by Joelle Steele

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To some it may seem unfair to keep cats inside day after day. However, given the incidence of fleas, traffic, pesticides, neighborhood lunatics who poison cats, strays carrying diseases, coyotes, possums, etc., indoors is definitely the best option. An outdoor cat's average lifespan is only about 4 years, while an indoor cat's is 12. And it doesn't matter whether you're in the city or deep in rural America. Each has serious risks for a kitty.

Keeping a cat indoors is not difficult and it certainly does not have to be hard on the cat. You can make your house-bound feline a very nice life indoors with a little extra effort on your part. And a few trips outdoors on a leash and under your watchful eye are also options.


Just to give you an idea of how cats react to indoor environments, let me tell you just a little about my experiences with bringing stray cats in off the street. While most of my cats were raised from kittens (usually strays) as indoor cats, I also adopted older "street cats" over the years. Two of them in particular were adopted within a year of each other at the ages of approximately 6 and 16. At first, I thought there would be problems getting them to live indoors in an apartment after being on the street for so many years. Izzy had been a stray for four years, and Hedy had been a stray for almost 10 years. Neither seemed the least bit distressed at being indoors and, in fact, were afraid of being put back outdoors. Whenever the front door was opened, they ran and hid under the bed. When I was bombing for fleas one time, I had to take all the cats into the hallway for an hour or so, and Hedy and Izzy both ran to the door and pawed at it furiously, desperate to get back inside.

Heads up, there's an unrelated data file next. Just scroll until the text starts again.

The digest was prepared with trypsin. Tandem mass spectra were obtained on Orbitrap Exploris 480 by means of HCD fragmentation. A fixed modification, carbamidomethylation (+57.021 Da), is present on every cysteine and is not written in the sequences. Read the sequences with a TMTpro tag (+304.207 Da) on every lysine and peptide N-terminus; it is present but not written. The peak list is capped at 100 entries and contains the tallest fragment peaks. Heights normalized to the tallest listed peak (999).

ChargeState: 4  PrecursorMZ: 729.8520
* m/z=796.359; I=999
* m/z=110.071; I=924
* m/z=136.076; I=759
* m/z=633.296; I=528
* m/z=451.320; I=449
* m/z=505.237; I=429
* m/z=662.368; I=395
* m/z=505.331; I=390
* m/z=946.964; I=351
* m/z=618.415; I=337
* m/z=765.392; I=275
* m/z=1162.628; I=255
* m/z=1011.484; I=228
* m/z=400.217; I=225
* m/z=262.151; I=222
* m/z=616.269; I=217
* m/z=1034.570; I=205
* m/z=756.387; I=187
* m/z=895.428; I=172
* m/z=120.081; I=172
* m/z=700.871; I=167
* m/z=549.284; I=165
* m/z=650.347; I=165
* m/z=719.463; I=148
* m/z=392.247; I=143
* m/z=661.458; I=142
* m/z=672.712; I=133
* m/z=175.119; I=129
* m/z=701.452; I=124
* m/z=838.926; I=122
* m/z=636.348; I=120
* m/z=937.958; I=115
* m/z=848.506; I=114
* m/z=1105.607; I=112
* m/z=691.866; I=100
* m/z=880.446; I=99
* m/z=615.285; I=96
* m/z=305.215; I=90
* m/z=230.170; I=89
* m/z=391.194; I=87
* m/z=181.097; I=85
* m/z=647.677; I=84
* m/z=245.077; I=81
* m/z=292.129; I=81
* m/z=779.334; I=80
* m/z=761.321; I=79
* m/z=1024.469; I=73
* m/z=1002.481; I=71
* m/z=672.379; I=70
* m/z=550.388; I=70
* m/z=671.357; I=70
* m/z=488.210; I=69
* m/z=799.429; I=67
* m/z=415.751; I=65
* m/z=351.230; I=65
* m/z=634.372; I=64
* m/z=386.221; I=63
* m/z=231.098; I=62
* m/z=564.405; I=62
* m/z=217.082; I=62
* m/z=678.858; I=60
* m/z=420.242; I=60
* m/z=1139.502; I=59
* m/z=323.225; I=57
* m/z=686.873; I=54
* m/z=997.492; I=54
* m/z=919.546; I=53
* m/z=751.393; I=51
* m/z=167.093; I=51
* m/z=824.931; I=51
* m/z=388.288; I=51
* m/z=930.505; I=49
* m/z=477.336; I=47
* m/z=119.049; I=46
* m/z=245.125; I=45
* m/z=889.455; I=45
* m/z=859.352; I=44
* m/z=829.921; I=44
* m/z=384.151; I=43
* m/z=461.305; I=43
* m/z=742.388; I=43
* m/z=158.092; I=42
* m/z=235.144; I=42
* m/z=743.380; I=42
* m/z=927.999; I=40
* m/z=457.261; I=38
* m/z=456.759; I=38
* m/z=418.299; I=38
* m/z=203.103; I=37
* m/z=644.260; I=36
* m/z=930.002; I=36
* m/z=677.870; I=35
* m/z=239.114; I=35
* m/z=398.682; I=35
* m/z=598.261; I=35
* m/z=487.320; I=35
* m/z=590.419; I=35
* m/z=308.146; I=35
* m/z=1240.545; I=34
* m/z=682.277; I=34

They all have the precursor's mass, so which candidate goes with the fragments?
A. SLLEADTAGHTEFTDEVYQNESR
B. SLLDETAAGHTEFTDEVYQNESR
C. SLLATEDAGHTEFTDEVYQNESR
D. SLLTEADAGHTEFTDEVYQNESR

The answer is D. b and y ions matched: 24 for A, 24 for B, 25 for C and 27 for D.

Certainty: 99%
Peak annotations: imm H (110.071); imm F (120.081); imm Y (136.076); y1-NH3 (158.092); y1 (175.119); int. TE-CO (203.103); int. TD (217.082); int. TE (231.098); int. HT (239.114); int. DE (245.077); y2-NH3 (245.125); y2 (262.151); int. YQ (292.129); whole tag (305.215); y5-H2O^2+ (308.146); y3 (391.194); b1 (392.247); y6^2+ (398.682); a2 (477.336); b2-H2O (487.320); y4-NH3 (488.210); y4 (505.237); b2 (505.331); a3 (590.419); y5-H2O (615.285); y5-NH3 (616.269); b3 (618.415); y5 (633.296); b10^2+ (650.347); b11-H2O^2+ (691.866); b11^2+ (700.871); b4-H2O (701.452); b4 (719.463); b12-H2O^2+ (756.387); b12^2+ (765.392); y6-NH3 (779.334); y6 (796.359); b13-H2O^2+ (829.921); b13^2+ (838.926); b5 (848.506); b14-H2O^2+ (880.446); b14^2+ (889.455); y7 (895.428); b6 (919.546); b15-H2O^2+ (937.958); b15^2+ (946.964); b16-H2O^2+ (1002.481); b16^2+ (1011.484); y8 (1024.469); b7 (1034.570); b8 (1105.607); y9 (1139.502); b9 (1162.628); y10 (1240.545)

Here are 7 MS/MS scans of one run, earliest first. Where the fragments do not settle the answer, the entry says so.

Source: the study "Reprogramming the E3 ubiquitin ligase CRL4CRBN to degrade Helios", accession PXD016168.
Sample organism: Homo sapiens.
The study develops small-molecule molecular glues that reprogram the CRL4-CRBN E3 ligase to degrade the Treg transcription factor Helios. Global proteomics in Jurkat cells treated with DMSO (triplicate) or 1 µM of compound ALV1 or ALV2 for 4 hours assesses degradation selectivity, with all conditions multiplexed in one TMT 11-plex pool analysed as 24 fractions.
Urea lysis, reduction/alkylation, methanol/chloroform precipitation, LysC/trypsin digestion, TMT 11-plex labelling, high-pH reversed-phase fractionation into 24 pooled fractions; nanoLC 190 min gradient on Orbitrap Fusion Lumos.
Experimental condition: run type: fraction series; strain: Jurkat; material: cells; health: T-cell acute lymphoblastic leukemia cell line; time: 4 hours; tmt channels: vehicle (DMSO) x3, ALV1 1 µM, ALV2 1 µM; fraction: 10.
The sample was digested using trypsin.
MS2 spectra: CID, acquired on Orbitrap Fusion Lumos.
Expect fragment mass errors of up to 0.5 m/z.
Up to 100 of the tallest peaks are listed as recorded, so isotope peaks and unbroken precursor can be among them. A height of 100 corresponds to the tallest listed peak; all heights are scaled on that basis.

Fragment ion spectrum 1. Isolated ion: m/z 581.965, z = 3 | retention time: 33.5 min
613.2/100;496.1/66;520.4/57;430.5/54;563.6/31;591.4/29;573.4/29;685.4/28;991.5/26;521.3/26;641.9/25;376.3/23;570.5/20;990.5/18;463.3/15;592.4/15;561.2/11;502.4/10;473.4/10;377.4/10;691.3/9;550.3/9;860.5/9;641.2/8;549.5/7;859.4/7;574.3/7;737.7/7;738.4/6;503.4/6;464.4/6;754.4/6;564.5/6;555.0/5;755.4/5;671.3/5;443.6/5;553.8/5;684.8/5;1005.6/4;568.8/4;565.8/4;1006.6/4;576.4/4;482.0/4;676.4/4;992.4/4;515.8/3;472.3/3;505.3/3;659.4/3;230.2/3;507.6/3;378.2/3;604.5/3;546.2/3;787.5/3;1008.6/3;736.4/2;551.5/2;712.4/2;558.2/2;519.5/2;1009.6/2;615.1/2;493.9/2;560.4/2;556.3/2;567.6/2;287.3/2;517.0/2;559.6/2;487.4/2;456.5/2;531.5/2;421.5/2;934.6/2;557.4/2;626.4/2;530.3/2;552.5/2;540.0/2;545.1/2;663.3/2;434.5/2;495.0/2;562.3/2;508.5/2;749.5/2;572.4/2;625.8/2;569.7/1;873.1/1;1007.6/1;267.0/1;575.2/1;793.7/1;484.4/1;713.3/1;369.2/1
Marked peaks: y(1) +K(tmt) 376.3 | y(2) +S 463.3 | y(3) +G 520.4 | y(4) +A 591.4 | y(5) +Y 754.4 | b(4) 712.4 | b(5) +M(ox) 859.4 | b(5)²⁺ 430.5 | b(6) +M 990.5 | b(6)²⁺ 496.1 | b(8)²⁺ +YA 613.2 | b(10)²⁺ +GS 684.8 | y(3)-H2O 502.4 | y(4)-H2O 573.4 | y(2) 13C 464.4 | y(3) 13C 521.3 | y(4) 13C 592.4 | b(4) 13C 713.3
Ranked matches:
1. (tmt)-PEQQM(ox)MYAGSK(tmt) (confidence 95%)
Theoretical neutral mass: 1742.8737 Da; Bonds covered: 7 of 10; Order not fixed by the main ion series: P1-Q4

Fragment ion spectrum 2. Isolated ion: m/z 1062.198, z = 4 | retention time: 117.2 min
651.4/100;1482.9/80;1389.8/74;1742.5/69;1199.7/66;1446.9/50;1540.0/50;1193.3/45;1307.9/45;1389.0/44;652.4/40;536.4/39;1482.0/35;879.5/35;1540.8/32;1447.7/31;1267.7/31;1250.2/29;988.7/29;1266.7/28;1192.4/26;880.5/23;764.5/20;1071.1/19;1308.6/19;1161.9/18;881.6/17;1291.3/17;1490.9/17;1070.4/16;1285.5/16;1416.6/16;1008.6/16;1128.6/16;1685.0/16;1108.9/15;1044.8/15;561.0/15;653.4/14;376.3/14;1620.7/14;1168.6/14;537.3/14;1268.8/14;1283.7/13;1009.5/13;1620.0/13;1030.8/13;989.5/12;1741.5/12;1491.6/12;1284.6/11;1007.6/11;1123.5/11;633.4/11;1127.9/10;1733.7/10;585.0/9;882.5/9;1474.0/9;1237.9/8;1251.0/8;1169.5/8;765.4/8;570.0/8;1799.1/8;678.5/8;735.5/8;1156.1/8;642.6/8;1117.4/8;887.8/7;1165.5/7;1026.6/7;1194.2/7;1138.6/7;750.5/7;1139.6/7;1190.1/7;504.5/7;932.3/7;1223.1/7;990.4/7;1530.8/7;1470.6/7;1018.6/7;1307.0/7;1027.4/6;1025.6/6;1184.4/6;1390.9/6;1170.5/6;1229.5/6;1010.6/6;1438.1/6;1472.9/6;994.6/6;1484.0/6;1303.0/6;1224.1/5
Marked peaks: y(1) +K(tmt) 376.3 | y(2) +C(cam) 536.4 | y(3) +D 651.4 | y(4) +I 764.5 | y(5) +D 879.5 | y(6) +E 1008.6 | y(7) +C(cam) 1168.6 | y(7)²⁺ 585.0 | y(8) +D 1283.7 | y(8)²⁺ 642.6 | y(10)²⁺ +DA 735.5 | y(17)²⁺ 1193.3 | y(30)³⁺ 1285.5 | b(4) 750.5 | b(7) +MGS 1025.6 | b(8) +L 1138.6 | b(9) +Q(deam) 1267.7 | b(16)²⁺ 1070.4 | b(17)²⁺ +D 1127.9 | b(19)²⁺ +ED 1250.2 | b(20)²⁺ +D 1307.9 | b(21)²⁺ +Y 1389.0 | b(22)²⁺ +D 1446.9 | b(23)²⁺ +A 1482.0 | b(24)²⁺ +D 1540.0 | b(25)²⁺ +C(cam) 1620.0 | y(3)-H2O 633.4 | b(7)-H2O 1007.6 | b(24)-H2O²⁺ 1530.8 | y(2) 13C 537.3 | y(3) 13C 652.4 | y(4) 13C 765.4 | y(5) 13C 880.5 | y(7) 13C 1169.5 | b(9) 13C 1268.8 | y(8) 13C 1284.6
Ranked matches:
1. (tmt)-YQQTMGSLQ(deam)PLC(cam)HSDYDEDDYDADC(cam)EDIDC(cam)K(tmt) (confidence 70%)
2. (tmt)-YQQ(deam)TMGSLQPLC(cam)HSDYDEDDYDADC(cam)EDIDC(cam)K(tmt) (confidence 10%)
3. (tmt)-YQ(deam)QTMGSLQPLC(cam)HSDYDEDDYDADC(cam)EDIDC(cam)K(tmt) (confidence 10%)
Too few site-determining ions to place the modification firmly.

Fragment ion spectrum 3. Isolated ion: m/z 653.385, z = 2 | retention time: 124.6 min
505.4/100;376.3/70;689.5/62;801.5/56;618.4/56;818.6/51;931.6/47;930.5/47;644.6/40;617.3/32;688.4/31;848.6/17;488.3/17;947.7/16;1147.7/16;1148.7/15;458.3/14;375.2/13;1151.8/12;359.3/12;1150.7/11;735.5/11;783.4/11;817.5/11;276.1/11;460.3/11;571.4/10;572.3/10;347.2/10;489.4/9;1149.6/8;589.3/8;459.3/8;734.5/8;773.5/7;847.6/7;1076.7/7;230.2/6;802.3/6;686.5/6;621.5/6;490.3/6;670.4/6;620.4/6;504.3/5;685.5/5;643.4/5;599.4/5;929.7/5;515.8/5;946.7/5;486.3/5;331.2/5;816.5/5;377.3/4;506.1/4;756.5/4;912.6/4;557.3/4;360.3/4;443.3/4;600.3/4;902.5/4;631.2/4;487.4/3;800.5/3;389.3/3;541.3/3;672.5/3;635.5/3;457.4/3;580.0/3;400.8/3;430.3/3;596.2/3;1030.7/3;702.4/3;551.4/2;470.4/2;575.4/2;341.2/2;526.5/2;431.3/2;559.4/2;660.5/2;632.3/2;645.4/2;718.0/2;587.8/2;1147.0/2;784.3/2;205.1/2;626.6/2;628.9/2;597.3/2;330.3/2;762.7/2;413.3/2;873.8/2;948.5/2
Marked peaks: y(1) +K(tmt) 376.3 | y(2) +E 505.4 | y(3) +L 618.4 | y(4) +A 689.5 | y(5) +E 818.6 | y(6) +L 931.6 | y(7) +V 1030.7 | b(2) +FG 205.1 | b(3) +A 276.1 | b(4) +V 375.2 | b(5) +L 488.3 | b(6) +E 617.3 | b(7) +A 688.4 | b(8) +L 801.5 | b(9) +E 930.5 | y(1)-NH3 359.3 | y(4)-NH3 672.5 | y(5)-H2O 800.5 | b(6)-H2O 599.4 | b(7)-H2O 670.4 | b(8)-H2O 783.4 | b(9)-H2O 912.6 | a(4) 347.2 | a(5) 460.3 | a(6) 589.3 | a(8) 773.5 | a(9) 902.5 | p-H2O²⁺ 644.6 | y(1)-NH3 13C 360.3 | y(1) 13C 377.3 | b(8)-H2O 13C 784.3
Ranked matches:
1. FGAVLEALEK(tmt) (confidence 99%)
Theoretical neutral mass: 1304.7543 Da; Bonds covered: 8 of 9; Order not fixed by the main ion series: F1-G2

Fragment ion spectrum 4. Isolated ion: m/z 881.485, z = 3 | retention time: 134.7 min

Some cats can have the best of both worlds. When I adopted T'ai at the age of 5 weeks — he was found by my handyman in a gutter and covered with fleas — it was pretty obvious that despite his beautiful Persian appearance, he was possibly part feral. He was also the smartest cat I ever met and he needed a bigger territory with more stimulation than my small house could offer. Fortunately, I had a very big back yard that was fully fenced in. When T'ai was about six months old, I started training him to wear a halter for a little while each day. He didn't like it at first, but he adapted to it within a couple of weeks. Then I began to take him outside in his halter with a leash. He seemed to think he had died and gone to heaven. We started walking around the neighborhood and he stayed tethered for hours on end in the back yard when I was home.

Now, at the age of 9 years, T'ai and I are in another state, in a much quieter neighborhood, and it even snows here a little in winter. But no matter what the weather is like, T'ai is always ready to go for a walk in the morning — 1-1/2 miles! — or to be tethered on the back yard patio (when I'm home). You can even see a video of him walking here:

He walks just like a dog. He knows where his halter is kept and waits, sometimes impatiently, for me to put it on and let him out. When he wants in, he comes to the door and cries and I come and let him in. He doesn't even flinch at rain or snow. The first time he saw snow, he just plopped his very furry little self onto the snow like it was simply business as usual. Then there's Tansy, who was dumped on the street at 14 weeks of age. She was also trained to a halter and leash, but does not like to go outdoors as often as T'ai does. Most of the time, about 10 minutes of the great outdoors is all she cares to experience.